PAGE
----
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Schroedinger Equation
I am trying to master the basics of Lie theory, and so I am developing my intuition by studying quantum physics. Schroedinger's equation is a key entry point, much like Newton's law {$F=ma$} but for quantum mechanics. In studying Griffith's book with my friend John Harland, I noticed the prominence of orthogonal polynomials in the solutions of Schroedinger's equation, and I realized that I could try to interpret them combinatorially. At this page, I overview my findings.
In order to understand me, you should be familiar with Schrodinger's equation. I highly recommend Introduction to quantum mechanics by Griffiths.
Combinatorial Interpretations of Solutions I'm exploring combinatorial themes that arise for the quantum oscillator but also other cases where the time independent Schroedinger's equation has nice solutions.
The differential equation {$\frac{\textrm{d}}{\textrm{dx}}\psi=\psi$}, with solution {$\psi = Ce^x$}, is the simplest self-referential differential equation. As such it has a self-referential symmetry which I will call analytic symmetry. Mathematicians exploit this analytic symmetry to solve ever more sophisticated differential equations including the Schroedinger equation.
Schroedinger's equation is specified for a particular case by indicating the potential {$V(x)$}, which can be thought of as expressing the global constraints. For example, it can imply where necessarily {$\psi=0$}, and thus restrict the domain of the integrals on which we subsequently calculate probabilities. Examples...
The global constraints, for example, that the behavior at infinity be physically acceptable, establishes the contours of the generally expected solution. In the case of the quantum oscillator, it means that the solutions {$\psi$} should not blow up as {$x$} grows infinite, but will tend towards {$e^{-x^2/2}$}, which makes sense for a second order differential equation. {$e^{-x^2/2}$} can be thought of as the mother function. It expresses the ground state solution, the behavior given minimal energy, and thus describes the background assumptions about space and time. Furthermore, other solutions will modify this mother function, which is to say, they will be multiples of it. There will be infinitely many such solutions, and they can all be thought of as arising from acting on the mother function with a raising operator. That operator combines multiplying by {$x$} and differentiating by {$\frac{\textrm{d}}{\textrm{dx}}$}, which expresses the contribution from momentum. Wrapper...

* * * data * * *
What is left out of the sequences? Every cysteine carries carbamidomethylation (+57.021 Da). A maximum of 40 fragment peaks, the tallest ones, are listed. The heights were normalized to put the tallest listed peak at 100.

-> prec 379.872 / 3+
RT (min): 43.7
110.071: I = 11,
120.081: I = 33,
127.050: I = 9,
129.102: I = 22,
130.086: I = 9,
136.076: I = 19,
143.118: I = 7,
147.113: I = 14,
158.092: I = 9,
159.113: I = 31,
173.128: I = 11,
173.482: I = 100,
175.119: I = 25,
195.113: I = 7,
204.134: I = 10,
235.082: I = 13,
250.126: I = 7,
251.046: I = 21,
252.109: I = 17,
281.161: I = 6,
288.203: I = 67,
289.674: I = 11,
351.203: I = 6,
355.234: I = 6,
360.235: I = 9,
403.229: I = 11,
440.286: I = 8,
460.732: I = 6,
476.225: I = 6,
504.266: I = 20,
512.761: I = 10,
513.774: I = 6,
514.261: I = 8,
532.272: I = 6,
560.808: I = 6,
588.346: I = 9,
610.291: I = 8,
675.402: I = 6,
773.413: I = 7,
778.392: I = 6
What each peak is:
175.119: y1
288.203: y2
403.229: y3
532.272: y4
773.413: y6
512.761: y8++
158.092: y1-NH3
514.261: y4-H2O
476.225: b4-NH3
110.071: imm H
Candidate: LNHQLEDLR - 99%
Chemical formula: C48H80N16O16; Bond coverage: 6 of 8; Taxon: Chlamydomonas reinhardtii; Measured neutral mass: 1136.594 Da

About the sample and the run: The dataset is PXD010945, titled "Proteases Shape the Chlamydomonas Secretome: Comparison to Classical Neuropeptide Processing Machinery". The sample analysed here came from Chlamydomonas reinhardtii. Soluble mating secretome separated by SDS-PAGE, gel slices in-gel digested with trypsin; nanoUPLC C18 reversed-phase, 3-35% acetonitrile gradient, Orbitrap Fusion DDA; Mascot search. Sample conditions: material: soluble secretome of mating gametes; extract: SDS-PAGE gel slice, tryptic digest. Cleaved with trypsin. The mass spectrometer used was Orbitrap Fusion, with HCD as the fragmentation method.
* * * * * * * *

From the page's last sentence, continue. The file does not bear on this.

The factors and their mother function satisfy a second order differential equation. This means that the factors are polynomials which satisfy a second order recurrence relation. In the cases of interest, they are orthogonal polynomials. For the quantum oscillator, they are Hermite polynomials.
Position and momentum are two different quantities, which yields the slack so that there can be dynamics. But they need to perfectly balance each other so that the powers don't blow up going to infinity in either direction. The restrictions on this balance mean that we can have only finitely many nonzero coefficients in the polynomial solutions.
I looked at a proof of the orthogonality of the Hermite polynomials. It hinges on the lowering operator. We go from {$\textrm{He}_n$} to {$\textrm{He}_{n-1}$} by removing a cell from all terms. We go from {$\textrm{He}_m$} to {$\frac{\textrm{d}}{\textrm{dx}}\textrm{He}_m$} by removing, in each term, one of the empty cells. Here are my research notes: Research.SchroedingerEquation As usual, many of my observations are speculative. You may wonder, What does Andrius know about quantum physics? |

Šis puslapis paskutinį kartą keistas March 09, 2021, at 11:38 AM